The ship itself, and Kimoe’s mind, were his microcosm. There were no books aboard the Mindful, the officers avoided Shevek, and the crewmen were kept strictly out of his way. As for the doctor’s mind, though intelligent and certainly well-meaning, it was a jumble of intellectual artifacts even more confusing than all the gadgets, appliances, and conveniences that filled the ship. These latter Shevek found entertaining; everything was so lavish, stylish, and inventive; but the furniture of Kimoe’s intellect he did not find so comfortable. Kimoe’s ideas never seemed to be able to go in a straight line; they had to walk around this and avoid that, and then they ended up smack against a wall. There were walls around all his thoughts, and he seemed utterly unaware of them, though he was perpetually hiding behind them. Only once did Shevek see them breached, in all their days of conversation between the worlds.
He had asked why there were no women on the ship, and Kimoe had replied that running a space freighter was not women’s work. History courses and his knowledge of Odo’s writings gave Shevek a context in which to understand this tautological answer, and he said no more. But the doctor asked a question in return, a question about Anarres. “Is it true, Dr. Shevek, that women in your society are treated exactly like men?”
“That would be a waste of good equipment,” said Shevek with a laugh, and then a second laugh as the full ridiculousness of the idea grew upon him.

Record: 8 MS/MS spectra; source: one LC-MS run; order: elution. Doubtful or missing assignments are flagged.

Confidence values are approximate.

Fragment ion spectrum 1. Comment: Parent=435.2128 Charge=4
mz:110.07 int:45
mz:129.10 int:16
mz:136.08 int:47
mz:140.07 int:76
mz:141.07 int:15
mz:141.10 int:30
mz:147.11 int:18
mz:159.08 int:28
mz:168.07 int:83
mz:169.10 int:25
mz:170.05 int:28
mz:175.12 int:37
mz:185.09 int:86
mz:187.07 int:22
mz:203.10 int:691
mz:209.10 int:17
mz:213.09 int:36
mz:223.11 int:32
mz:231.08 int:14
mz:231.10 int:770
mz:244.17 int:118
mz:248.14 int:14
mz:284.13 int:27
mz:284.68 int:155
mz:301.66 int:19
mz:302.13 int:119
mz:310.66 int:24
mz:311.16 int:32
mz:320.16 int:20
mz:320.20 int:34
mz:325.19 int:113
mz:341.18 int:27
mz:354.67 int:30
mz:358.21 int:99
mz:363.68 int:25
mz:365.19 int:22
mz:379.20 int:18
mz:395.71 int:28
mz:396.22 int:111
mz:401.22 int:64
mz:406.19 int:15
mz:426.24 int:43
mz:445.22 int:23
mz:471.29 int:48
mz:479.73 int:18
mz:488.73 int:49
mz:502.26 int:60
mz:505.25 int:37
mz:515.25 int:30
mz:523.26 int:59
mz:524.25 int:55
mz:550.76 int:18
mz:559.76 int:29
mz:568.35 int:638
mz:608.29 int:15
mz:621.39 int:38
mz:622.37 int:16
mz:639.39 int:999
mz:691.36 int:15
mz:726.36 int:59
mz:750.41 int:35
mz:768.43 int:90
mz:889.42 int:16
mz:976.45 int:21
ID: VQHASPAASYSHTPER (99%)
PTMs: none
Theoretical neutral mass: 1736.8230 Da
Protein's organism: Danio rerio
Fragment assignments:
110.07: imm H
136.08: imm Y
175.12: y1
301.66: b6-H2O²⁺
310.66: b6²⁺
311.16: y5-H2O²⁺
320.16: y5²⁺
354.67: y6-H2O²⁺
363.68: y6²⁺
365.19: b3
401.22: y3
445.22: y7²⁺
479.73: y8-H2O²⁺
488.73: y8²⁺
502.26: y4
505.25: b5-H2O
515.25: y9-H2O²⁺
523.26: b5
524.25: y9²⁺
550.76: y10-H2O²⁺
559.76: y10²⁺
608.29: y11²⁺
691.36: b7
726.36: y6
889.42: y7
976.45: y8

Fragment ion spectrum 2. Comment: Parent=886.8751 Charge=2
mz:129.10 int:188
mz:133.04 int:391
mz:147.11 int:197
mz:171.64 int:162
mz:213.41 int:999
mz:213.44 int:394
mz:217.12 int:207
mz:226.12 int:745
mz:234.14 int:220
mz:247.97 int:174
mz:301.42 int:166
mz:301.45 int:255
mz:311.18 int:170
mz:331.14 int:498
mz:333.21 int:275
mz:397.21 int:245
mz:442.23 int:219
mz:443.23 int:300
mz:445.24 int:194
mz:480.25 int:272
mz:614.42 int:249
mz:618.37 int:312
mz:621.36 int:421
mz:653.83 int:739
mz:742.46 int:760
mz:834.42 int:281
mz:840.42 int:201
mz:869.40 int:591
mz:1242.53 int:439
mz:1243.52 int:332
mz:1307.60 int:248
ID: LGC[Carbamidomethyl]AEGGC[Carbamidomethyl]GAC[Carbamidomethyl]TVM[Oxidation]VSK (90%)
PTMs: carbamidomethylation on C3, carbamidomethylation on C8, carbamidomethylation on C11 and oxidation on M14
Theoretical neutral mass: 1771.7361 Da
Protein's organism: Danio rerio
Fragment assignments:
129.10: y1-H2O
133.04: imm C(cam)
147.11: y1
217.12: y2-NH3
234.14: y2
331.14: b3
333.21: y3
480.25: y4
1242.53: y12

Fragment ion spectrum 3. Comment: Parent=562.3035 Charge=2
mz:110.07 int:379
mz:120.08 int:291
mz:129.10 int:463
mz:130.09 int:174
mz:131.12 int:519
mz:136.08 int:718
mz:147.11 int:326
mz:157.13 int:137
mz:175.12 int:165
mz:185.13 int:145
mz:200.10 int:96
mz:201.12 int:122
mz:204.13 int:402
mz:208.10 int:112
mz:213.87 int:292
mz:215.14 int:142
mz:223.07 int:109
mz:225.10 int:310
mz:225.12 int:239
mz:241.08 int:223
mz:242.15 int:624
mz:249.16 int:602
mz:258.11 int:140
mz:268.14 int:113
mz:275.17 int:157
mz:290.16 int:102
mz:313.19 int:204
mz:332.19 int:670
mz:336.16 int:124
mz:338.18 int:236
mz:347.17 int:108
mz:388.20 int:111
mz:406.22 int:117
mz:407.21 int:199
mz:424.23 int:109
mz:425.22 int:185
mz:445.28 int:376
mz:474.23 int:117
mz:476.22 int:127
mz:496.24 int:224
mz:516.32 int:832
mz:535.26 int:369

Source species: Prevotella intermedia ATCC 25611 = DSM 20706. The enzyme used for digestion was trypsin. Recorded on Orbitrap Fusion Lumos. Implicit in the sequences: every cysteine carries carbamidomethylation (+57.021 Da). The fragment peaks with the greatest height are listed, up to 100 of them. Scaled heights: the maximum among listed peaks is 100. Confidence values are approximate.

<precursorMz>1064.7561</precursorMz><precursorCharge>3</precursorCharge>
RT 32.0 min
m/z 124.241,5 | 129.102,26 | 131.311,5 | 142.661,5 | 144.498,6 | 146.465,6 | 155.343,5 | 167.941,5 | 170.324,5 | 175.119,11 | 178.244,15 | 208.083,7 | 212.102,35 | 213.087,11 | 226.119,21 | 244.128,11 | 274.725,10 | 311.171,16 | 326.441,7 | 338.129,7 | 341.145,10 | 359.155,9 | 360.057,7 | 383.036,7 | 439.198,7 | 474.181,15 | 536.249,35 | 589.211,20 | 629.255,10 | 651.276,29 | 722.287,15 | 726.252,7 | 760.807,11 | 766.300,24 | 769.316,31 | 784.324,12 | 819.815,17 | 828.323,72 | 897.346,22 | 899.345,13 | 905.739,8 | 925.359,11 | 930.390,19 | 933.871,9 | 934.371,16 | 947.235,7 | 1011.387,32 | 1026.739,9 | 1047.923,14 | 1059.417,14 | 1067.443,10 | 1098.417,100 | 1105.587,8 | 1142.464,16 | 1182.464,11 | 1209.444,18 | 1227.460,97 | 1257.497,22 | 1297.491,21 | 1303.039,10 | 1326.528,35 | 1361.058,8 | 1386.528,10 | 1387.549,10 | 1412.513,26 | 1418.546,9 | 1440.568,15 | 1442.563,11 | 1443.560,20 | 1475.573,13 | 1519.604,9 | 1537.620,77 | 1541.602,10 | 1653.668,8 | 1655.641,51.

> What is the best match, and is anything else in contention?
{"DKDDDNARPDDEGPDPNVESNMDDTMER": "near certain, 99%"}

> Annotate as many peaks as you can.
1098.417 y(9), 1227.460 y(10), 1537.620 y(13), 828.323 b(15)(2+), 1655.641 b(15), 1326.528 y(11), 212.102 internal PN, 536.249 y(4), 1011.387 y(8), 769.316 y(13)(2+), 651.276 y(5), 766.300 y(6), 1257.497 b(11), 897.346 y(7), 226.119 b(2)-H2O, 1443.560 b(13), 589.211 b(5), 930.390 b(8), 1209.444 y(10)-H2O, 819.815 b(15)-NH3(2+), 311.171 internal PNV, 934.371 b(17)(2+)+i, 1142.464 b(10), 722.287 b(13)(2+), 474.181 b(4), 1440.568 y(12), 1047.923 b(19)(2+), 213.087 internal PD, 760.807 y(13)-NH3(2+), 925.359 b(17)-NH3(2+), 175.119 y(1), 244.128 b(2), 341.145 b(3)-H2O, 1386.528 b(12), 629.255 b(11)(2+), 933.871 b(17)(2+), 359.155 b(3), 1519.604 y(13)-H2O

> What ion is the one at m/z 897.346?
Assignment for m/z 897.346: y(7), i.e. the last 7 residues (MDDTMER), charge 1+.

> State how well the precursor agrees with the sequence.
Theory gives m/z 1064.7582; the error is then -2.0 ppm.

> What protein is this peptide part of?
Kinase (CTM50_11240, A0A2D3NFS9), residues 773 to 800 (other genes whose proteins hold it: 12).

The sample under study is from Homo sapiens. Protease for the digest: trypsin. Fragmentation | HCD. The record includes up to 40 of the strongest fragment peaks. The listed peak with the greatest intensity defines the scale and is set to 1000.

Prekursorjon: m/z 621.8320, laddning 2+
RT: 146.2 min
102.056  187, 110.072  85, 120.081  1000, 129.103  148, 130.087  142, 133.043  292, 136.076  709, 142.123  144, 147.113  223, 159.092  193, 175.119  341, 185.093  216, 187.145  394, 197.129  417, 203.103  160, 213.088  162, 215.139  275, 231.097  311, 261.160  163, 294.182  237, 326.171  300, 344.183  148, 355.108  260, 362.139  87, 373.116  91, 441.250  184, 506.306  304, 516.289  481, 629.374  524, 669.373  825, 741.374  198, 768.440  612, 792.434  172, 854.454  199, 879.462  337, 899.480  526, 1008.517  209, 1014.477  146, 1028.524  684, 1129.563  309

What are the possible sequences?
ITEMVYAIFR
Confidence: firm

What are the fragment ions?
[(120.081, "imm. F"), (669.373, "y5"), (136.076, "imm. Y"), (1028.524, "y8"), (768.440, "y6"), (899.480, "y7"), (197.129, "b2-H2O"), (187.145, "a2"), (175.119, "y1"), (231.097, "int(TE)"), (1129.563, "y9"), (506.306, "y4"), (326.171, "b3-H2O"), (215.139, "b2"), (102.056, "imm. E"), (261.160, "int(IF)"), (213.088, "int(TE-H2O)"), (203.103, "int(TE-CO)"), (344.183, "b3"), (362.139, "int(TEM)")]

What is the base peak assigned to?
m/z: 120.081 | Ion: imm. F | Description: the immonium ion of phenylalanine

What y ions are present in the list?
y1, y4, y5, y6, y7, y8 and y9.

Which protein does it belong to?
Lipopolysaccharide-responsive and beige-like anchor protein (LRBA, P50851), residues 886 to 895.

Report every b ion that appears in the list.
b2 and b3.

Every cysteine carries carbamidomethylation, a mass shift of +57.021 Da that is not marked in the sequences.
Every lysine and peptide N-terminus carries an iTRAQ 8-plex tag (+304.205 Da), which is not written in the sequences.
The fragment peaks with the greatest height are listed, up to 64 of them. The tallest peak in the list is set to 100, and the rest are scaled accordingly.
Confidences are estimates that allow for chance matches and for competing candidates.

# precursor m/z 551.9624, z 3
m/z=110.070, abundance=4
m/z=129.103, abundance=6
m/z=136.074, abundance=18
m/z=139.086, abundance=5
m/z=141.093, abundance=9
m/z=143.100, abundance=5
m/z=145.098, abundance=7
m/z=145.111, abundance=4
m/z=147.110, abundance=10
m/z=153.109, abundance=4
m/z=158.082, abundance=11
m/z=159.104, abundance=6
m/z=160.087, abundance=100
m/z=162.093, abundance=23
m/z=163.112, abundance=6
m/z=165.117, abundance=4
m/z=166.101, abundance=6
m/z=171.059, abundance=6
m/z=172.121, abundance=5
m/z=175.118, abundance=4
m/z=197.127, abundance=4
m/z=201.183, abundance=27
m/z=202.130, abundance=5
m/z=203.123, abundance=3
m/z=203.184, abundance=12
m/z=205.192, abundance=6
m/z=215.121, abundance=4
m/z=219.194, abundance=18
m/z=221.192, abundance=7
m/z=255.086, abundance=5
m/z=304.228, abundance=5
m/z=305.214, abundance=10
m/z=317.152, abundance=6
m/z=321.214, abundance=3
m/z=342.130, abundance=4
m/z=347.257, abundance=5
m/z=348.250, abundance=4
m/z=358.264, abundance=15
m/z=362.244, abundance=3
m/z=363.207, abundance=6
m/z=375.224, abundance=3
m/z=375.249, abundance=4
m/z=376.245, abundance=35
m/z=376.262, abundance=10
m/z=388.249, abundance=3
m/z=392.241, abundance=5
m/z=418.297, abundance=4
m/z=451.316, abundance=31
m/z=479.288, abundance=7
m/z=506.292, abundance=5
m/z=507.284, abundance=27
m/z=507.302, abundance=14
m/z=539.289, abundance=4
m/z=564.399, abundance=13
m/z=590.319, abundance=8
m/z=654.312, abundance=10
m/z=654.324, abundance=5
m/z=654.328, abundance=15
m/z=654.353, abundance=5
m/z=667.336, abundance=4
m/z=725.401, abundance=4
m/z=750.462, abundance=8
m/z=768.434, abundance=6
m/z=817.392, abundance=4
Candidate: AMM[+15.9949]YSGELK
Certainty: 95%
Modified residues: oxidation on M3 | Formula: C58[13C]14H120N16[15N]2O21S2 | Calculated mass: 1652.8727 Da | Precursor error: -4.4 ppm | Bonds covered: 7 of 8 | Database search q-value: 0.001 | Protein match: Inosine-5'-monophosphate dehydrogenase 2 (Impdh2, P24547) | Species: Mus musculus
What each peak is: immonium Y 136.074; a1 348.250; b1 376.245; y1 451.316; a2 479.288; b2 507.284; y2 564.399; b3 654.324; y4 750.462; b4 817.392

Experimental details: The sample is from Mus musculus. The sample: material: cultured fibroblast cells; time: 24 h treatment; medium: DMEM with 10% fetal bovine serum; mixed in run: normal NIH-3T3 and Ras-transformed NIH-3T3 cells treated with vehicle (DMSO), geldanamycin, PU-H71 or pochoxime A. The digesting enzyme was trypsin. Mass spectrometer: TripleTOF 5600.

The doctor hesitated, evidently picking his way around one of the obstacles in his mind, then looked flustered, and said, “Oh, no, I didn’t mean sexually – obviously you – they… I meant in the matter of their social status.”
“Status is the same as class?”
Kimoe tried to explain status, failed, and went back to the first topic. “Is there really no distinction between men’s work and women’s work?”
“Well, no, it seems a very mechanical basis for the division of labor, doesn’t it? A person chooses work according to interest, talent, strength – what has the sex to do with that?”
“Men are physically stronger,” the doctor asserted with professional finality.
“Yes, often, and larger, but what does that matter when we have machines? And even when we don’t have machines, when we must dig with the shovel or carry on the back, the men maybe work faster – the big ones – but the women work longer… Often I have wished I was as tough as a woman.”
Kimoe stared at him, shocked out of politeness. “But the loss of – of everything feminine – of delicacy – and the loss of masculine self-respect – You can’t pretend, surely, in your work, that women are your equals? In physics, in mathematics, in the intellect? You can’t pretend to lower yourself constantly to their level?”
Shevek sat in the cushioned, comfortable chair and looked around the officers’ lounge. On the viewscreen the brilliant curve of Urras hung still against black space, like a blue-green opal. That lovely sight, and the lounge, had become familiar to Shevek these last days, but now the bright colors, the curvilinear chairs, the hidden lighting, the game tables and television screens and soft carpeting, all of it seemed as alien as it had the first time he saw it.
“I don’t think I pretend very much, Kimoe,” he said.
“Of course, I have known highly intelligent women, women who could think just like a man,” the doctor said, hurriedly, aware that he had been almost shouting…